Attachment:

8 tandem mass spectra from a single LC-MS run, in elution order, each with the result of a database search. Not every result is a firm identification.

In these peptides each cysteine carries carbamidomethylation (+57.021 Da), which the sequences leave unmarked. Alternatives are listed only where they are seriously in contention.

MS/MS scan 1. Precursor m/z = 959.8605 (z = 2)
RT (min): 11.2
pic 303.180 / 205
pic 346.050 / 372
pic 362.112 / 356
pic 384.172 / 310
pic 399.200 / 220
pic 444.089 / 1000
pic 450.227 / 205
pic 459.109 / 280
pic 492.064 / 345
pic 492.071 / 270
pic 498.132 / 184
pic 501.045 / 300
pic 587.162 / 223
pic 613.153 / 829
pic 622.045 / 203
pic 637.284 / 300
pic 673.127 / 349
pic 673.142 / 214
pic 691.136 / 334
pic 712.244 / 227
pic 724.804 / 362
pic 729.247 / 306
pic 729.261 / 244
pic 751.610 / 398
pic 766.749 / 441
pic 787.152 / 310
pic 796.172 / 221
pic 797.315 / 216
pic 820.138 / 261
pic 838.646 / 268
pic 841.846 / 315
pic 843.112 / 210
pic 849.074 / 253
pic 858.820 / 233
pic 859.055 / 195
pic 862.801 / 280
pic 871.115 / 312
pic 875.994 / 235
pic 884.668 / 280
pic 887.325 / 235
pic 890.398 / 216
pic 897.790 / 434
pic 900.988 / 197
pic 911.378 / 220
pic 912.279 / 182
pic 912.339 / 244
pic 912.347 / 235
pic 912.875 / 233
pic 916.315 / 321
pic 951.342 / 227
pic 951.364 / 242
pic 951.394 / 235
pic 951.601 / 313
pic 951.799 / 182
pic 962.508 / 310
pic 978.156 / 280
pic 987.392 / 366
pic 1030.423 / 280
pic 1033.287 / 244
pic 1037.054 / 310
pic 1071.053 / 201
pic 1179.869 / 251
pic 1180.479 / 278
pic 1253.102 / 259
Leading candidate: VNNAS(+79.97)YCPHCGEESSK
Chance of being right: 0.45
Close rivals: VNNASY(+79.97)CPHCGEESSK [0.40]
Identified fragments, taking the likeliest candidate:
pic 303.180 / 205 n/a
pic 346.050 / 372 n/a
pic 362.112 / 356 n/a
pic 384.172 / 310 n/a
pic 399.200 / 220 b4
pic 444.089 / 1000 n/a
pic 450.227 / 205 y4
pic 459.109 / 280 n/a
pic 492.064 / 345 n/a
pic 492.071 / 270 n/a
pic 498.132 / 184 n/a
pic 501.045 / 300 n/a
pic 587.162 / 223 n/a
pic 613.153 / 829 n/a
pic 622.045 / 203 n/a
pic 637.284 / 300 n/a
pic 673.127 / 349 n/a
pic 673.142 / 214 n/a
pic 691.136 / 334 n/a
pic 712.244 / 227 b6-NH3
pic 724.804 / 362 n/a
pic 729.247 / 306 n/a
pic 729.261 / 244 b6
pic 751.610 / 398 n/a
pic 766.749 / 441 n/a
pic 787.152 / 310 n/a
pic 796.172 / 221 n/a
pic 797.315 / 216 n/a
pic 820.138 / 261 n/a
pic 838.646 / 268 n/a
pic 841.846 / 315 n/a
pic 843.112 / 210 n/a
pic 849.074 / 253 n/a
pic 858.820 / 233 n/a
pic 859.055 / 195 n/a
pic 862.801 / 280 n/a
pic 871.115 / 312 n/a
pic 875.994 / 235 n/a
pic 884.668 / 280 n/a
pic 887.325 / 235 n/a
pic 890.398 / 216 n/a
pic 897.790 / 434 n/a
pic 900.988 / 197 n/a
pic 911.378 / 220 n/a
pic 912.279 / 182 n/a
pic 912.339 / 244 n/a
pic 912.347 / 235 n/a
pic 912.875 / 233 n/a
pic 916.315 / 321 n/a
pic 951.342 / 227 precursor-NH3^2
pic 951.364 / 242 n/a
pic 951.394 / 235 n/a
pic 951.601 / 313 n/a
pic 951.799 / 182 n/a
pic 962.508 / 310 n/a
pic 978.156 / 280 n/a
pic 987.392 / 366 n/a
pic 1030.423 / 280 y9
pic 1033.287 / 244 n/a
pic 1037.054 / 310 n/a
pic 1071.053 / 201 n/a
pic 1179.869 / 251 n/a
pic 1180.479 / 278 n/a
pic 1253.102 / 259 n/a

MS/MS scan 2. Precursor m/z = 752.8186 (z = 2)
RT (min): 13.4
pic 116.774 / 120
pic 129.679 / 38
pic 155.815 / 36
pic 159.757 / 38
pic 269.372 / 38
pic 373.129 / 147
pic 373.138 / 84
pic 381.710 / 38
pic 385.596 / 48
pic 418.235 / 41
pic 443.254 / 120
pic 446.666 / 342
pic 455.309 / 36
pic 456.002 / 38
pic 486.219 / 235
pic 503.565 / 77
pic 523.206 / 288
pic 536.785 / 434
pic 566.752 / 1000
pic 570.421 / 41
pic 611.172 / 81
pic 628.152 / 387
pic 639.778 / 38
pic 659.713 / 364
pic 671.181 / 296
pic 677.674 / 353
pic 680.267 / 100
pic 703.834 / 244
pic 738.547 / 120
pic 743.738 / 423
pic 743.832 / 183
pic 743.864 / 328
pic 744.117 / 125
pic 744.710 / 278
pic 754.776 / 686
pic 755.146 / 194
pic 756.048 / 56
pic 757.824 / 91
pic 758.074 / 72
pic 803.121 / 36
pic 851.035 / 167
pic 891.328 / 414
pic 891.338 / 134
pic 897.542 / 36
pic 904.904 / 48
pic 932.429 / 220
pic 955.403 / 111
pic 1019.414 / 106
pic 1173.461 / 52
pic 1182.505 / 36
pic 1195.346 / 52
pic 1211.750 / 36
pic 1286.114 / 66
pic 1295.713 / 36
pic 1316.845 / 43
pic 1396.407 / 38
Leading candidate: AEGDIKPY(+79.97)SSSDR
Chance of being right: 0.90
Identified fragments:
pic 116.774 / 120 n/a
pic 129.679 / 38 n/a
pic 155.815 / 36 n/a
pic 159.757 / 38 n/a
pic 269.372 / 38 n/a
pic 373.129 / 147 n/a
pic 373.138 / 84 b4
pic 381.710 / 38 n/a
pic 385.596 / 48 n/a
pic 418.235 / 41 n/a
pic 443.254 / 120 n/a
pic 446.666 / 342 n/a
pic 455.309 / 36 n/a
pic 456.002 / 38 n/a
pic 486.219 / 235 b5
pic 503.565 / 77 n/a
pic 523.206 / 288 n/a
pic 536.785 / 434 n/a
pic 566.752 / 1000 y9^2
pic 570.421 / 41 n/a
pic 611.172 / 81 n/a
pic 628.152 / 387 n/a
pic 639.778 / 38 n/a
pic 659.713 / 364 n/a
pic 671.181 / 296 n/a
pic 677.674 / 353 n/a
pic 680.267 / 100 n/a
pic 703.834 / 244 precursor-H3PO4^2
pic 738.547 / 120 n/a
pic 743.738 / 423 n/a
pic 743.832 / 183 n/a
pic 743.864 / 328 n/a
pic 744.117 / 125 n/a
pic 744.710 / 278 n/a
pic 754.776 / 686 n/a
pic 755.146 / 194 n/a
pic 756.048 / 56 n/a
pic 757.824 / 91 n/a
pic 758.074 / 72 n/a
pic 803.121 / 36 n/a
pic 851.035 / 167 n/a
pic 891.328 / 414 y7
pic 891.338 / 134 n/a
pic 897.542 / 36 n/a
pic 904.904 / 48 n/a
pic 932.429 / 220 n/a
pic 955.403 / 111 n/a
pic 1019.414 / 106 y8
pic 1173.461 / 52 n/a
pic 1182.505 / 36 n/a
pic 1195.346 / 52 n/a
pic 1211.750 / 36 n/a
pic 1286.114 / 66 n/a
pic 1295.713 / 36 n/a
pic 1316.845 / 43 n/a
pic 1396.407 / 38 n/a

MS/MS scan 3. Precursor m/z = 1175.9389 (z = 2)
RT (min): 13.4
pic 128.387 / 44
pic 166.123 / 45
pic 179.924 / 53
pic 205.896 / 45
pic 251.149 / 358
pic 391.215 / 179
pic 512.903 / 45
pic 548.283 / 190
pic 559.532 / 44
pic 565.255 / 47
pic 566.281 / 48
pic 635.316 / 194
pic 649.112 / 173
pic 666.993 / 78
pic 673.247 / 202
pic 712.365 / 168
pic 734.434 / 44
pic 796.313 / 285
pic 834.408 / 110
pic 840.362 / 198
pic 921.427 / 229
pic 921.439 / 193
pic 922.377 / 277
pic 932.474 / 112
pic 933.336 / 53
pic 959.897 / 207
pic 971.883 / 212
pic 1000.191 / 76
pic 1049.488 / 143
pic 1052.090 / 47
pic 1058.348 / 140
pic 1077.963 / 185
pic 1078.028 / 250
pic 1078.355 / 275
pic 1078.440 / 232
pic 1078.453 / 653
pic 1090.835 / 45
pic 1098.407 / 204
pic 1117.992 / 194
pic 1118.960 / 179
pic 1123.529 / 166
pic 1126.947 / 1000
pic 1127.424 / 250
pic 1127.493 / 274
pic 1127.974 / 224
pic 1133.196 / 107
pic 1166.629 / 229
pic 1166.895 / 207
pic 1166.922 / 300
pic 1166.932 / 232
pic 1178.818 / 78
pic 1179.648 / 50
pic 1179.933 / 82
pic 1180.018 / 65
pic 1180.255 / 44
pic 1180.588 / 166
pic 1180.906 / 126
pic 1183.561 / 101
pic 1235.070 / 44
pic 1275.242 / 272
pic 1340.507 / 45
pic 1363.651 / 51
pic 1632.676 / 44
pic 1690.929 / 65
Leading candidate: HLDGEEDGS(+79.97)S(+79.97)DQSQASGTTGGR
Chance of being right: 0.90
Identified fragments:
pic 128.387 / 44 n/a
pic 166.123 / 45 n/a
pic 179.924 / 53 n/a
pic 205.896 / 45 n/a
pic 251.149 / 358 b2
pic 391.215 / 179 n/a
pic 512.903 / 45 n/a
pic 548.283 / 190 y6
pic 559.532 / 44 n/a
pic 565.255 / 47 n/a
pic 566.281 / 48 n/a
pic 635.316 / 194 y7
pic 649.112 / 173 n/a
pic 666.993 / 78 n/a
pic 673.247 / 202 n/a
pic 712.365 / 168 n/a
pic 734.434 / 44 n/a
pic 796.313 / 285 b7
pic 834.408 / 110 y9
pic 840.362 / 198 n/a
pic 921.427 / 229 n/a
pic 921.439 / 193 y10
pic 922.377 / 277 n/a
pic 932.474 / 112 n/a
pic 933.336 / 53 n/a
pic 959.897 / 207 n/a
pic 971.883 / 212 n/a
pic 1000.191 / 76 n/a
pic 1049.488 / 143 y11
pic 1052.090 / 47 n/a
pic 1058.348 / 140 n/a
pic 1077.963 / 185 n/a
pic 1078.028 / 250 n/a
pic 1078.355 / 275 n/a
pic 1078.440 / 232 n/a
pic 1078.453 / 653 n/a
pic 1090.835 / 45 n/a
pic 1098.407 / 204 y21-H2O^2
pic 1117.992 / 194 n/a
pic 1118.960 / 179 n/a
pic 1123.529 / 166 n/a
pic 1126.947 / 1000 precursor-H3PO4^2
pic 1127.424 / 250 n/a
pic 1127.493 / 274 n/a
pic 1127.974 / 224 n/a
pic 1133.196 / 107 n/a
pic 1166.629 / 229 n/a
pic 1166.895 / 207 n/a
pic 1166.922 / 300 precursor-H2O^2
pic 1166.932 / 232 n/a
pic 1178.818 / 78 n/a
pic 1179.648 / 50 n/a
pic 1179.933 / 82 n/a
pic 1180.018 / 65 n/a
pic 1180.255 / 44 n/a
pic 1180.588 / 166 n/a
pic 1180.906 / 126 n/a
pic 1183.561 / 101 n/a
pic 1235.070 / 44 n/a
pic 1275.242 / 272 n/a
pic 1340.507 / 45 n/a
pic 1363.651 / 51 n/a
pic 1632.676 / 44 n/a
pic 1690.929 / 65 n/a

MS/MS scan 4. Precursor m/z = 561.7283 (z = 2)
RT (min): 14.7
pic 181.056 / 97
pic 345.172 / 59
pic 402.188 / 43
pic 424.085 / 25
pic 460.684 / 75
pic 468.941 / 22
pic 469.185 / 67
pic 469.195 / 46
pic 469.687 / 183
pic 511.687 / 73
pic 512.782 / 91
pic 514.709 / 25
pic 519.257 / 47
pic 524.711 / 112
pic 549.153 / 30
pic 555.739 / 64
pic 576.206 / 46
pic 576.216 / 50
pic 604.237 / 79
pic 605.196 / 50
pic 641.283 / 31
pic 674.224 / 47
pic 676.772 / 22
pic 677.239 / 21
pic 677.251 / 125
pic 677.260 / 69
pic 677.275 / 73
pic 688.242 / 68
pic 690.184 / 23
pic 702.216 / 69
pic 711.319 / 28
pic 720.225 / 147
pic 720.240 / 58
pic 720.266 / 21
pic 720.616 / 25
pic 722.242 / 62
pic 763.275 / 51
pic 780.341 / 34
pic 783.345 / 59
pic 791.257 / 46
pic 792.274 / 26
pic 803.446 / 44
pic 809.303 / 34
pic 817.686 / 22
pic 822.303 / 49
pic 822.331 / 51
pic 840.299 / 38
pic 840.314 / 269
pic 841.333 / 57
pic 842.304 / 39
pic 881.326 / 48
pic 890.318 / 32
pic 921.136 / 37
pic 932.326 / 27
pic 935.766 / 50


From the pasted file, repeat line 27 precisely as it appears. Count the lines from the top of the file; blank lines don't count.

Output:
pic 729.261 / 244